Decoding the effects of early life adversity on mental health

International collaboration seeks to uncover the biological roots of mental illness, the leading cause of disability worldwide

While it is commonly understood that a difficult childhood can lead to mental health issues, research has now exposed deeper, more troubling impacts of early life adversity: that these experiences can reshape the brain and body at a cellular level. Physiological effects like these are at the core of the McGill-Douglas-Max Planck Institute of Psychiatry International Collaborative Initiative in Adversity and Mental Health (AMH Initiative). This five-year, $5M project, made possible in part through funding from McGill’s Healthy Brains, Healthy Lives, seeks to uncover the biological roots of mental illness, the leading cause of disability worldwide. The international team is now working to expand research in the area, support the next generation of researchers and, ultimately, enhance prevention and treatment for the public.

“The AMH Initiative brought together two leading centres on the study of the impact of early-life stress on behavioural and emotional development and fostered important collaborations between several McGill and Max Planck Institute Labs, as well as with other universities,” said McGill’s Dr. Gustavo Turecki, Canada Research Chair in Major Depressive Disorder and Suicide. Dr. Turecki co-leads the initiative alongside Dr. Elisabeth Binder from the Max Planck Institute of Psychiatry (MPIP) in Munich, Germany.

The AMH Initiative lays the foundation for potential long-term impacts on clinical practices and treatment strategies by focusing on basic research, understanding mechanisms and increasing knowledge through innovative pilot projects, monthly meetings, exchange programs and collaborative efforts.

Molecular changes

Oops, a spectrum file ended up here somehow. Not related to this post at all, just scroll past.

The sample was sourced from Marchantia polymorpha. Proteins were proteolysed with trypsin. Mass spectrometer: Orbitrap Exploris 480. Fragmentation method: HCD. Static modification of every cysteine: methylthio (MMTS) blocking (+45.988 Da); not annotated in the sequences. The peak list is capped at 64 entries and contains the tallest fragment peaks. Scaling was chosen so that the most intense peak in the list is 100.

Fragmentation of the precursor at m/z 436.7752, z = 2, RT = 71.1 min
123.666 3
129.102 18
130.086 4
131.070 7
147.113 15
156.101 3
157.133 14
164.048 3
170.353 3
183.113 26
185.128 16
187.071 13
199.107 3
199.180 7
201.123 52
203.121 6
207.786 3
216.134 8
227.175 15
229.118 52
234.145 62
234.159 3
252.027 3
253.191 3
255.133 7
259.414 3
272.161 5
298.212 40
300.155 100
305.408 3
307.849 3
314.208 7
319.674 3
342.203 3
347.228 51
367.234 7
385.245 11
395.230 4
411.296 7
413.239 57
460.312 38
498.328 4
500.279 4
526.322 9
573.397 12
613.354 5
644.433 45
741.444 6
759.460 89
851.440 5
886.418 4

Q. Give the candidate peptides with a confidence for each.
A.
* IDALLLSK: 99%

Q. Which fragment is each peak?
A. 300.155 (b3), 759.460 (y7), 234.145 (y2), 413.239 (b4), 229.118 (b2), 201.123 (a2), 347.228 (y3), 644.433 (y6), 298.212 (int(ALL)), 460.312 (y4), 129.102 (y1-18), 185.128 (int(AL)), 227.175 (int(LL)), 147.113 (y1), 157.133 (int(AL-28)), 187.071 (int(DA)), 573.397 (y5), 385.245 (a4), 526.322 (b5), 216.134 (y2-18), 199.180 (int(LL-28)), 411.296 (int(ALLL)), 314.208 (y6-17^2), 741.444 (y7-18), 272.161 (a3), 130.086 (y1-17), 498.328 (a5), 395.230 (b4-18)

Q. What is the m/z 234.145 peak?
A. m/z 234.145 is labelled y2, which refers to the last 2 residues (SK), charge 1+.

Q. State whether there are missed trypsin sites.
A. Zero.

The heart of the initiative lies in better understanding psychiatric disorders, such as depression. The Public Health Agency of Canada reports that some 13 per cent of Canadians will experience depression in their lifetime, with only one in three cases responding to anti-depressants. Persistent depression can have catastrophic consequences, given approximately 12 Canadians die by suicide each day.

Through this initiative, collaborators Dr. Turecki and Dr. Jan Deussing from the MPIP are investigating the molecular factors that influence the effectiveness of anti-depressants. Their study has revealed that depression does indeed cause molecular changes at the cellular level, but these molecular changes can be reversed in response to anti-depressant treatment. The team is now planning to delve more deeply into the underlying mechanisms of these changes through additional research.

Building on strengths

Since its inception in 2021, the AMH Initiative has evolved to really leverage the unique strengths of the Douglas Research Centre and the MPIP. According to project coordinator Germaine Lowe, the union between these two state-of-the-art institutions, considered powerhouses in the fields of psychiatry and mental health research, will propel scientific discovery.

“It is exciting to have a concrete opportunity to build on our strengths and existing collaborations,” said Lowe. “This allows us to solidify partnerships and provide access to these facilities and datasets that would not otherwise be accessible to, say, early-career researchers.”